Edward Albee, the three-time Pulitzer Prize-winning author of plays such as “Who’s Afraid of Virginia Woolf?” and “A Delicate Balance,” has died at his home in New York. He was 88.
The famed American playwright died Friday at his Long Island home, according to his personal assistant Jackob Holder. A cause of death was not given.
Dark themes and sharp-tongued humor typified Albee’s style as he took on mainstays of American culture such as marriage, child-rearing, upper-class comforts and religion.
Three of his numerous works, “A Delicate Balance” (1967), “Seascape” (1975) and “Three Tall Women” (1994) won the Pulitzer Prize.
Albee’s well-known play “Who’s Afraid of Virginia Woolf?,” released in the early 1960s, told the story of volatile middle-aged couple George and Martha. It challenged theatrical convention and won widespread critical acclaim, but was denied the Pulitzer for being too controversial.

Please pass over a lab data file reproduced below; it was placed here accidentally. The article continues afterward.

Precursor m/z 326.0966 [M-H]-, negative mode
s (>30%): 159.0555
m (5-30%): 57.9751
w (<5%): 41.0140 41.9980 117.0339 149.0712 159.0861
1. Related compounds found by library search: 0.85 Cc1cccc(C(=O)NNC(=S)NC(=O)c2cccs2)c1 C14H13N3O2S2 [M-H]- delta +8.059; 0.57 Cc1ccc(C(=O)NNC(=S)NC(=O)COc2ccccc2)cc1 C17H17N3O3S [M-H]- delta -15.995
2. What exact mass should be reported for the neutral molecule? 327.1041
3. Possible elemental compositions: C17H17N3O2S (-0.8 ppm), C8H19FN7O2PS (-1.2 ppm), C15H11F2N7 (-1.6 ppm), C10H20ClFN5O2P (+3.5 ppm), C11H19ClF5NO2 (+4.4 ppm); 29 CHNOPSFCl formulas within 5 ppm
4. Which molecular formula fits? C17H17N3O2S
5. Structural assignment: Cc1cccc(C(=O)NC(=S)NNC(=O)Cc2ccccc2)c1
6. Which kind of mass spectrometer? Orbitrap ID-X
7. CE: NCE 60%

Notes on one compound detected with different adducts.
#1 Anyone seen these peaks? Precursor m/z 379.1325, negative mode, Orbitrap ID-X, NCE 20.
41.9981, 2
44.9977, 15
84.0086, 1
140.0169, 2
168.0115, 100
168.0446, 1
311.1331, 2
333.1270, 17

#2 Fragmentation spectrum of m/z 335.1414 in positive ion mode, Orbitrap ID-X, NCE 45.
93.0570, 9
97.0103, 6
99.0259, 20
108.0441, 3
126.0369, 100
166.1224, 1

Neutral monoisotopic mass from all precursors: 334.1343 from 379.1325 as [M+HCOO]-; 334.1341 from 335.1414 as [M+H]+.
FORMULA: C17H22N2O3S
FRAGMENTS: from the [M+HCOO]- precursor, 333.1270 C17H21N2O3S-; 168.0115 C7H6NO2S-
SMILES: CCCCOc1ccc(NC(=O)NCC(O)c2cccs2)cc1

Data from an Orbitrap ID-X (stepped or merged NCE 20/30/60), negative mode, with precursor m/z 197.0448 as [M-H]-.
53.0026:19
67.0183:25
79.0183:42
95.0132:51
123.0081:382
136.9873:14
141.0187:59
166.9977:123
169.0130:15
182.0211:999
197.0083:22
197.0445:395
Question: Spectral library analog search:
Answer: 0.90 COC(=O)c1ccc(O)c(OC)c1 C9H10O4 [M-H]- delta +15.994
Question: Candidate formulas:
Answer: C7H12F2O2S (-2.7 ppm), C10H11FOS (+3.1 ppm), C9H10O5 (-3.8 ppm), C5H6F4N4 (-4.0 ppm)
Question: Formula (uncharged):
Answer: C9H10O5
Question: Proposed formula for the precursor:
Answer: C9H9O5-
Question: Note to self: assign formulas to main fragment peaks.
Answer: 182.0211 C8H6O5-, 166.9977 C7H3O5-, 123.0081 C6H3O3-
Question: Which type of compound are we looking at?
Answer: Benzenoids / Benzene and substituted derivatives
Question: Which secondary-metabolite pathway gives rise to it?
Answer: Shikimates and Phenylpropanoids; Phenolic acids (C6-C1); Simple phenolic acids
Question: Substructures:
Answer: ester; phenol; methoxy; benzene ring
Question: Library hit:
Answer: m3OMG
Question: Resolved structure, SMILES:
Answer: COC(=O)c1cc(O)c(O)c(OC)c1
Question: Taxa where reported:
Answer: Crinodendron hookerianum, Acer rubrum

The play was made into an award-winning film in 1966 starring Elizabeth Taylor and Richard Burton.
‘One of the great playwrights’
Theater colleagues expressed their sadness at Albee’s death, with many taking to Twitter to send their condolences.
On Twitter, actress Mia Farrow called Albee “one of the great” playwrights of our time, while fellow playwright Lynn Nottage said she would “miss his wit, irreverence and wisdom.”
Several years ago, before undergoing extensive surgery, Albee penned a note to be issued at the time of his death: “To all of you who have made my being alive so wonderful, so exciting and so full, my thanks and all my love.”